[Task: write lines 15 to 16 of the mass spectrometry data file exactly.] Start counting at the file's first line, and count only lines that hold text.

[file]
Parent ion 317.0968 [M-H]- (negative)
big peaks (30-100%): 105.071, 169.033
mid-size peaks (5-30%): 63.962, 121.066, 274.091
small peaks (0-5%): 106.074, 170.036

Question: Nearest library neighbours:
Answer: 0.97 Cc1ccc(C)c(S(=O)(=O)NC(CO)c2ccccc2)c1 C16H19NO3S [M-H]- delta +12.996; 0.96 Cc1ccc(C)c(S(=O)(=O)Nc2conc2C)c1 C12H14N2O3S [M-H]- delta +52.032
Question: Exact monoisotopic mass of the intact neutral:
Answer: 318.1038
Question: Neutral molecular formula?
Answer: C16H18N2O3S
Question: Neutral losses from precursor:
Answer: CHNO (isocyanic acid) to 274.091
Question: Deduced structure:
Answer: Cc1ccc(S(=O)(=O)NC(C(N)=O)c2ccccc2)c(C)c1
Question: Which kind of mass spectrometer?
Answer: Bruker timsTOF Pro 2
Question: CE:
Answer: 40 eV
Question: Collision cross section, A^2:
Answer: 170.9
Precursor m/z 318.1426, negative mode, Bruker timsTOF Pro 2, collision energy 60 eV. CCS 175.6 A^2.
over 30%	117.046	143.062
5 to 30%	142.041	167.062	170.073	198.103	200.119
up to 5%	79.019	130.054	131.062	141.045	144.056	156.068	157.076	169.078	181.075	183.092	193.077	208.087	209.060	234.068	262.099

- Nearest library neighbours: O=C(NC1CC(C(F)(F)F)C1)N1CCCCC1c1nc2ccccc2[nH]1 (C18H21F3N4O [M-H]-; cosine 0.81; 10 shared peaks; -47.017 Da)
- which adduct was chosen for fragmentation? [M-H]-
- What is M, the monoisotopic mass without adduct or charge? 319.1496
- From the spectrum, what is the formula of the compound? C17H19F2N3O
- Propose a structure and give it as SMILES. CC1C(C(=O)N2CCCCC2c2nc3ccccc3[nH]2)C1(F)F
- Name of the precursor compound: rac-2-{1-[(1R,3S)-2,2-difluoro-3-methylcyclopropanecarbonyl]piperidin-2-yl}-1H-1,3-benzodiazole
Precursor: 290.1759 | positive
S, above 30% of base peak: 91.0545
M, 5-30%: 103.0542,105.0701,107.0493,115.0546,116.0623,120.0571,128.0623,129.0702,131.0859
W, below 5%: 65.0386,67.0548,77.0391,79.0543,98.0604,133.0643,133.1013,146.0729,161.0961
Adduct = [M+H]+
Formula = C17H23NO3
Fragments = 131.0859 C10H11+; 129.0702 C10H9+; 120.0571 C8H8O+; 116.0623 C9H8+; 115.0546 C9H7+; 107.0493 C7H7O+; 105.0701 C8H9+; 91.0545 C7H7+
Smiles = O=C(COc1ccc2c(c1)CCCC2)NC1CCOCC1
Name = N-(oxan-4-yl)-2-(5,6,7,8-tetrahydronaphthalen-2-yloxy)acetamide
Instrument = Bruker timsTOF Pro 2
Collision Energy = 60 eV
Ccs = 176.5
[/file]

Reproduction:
Question: Which kind of mass spectrometer?
Answer: Bruker timsTOF Pro 2